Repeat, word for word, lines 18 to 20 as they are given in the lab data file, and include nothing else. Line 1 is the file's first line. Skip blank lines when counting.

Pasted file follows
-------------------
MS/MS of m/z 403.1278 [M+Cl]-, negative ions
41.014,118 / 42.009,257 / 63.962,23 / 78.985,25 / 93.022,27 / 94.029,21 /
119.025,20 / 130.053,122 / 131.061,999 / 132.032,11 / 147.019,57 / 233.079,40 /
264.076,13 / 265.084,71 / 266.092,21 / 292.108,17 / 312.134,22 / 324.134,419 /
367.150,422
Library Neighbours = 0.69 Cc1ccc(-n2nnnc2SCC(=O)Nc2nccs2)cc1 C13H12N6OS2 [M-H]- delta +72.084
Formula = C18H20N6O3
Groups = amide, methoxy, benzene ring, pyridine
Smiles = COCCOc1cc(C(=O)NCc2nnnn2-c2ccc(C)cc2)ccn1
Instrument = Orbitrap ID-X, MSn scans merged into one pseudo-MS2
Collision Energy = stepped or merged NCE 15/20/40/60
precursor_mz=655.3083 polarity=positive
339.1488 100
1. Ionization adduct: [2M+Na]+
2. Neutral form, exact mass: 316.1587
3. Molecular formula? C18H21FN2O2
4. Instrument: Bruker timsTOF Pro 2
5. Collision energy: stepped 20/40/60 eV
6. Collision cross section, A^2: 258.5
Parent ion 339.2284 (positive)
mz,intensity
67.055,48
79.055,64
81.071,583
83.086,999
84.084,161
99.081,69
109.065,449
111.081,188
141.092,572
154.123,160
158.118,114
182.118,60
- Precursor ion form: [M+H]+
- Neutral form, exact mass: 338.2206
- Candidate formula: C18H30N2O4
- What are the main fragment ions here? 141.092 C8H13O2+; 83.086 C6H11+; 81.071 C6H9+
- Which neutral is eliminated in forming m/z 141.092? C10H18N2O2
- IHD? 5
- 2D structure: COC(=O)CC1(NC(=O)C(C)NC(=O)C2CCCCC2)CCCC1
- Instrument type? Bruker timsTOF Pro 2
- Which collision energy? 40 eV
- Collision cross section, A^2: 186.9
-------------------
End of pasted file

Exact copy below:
5. Collision energy: stepped 20/40/60 eV
6. Collision cross section, A^2: 258.5
Parent ion 339.2284 (positive)